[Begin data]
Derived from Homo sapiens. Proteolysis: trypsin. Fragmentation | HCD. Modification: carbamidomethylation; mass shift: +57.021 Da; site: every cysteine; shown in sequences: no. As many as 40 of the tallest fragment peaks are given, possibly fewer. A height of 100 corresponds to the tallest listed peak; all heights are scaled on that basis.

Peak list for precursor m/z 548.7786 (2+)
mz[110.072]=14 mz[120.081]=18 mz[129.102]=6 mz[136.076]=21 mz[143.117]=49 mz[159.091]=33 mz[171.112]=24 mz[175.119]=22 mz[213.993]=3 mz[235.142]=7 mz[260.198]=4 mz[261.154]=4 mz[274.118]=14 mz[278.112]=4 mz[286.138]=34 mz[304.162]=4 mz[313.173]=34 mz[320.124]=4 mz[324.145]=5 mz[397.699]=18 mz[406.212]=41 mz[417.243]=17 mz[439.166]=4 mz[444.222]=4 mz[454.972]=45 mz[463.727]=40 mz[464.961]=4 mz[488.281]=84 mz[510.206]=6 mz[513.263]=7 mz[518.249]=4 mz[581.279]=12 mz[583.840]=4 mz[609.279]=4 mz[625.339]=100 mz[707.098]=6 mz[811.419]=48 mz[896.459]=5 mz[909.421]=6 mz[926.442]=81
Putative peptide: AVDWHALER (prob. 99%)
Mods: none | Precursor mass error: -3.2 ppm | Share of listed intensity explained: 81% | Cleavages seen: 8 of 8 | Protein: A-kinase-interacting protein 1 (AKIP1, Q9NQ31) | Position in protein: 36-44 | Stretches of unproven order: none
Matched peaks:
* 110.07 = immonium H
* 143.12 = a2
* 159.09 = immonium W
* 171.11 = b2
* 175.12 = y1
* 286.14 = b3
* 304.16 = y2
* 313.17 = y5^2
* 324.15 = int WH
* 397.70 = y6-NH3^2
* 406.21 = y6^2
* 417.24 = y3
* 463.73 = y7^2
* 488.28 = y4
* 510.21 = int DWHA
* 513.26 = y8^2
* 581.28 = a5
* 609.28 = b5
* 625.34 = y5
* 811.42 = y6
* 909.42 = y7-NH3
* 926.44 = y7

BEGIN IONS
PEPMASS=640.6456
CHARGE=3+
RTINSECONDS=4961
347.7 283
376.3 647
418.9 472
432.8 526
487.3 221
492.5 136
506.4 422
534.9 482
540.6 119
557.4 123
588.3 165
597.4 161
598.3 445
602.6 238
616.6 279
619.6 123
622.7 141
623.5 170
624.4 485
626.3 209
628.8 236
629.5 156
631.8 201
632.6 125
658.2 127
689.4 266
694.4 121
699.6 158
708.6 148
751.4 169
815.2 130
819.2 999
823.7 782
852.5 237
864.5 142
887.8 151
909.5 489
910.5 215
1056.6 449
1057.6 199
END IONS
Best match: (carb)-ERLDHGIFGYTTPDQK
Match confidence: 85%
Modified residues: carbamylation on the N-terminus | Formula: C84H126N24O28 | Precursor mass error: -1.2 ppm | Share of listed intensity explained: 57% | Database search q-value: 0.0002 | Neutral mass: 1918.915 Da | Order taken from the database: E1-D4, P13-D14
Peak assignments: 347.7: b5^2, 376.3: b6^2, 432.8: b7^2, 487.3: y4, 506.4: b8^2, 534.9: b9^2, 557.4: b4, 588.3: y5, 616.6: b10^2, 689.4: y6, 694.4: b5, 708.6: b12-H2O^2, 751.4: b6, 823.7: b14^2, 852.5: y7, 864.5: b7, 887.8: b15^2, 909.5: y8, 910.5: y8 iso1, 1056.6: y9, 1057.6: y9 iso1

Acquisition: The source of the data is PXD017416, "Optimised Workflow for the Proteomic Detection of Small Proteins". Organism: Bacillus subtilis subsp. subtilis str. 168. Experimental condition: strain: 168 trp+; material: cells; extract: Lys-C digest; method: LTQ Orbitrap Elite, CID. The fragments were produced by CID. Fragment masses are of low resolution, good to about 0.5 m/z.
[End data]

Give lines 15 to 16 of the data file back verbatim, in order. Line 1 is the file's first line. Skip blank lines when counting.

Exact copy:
* 324.15 = int WH
* 397.70 = y6-NH3^2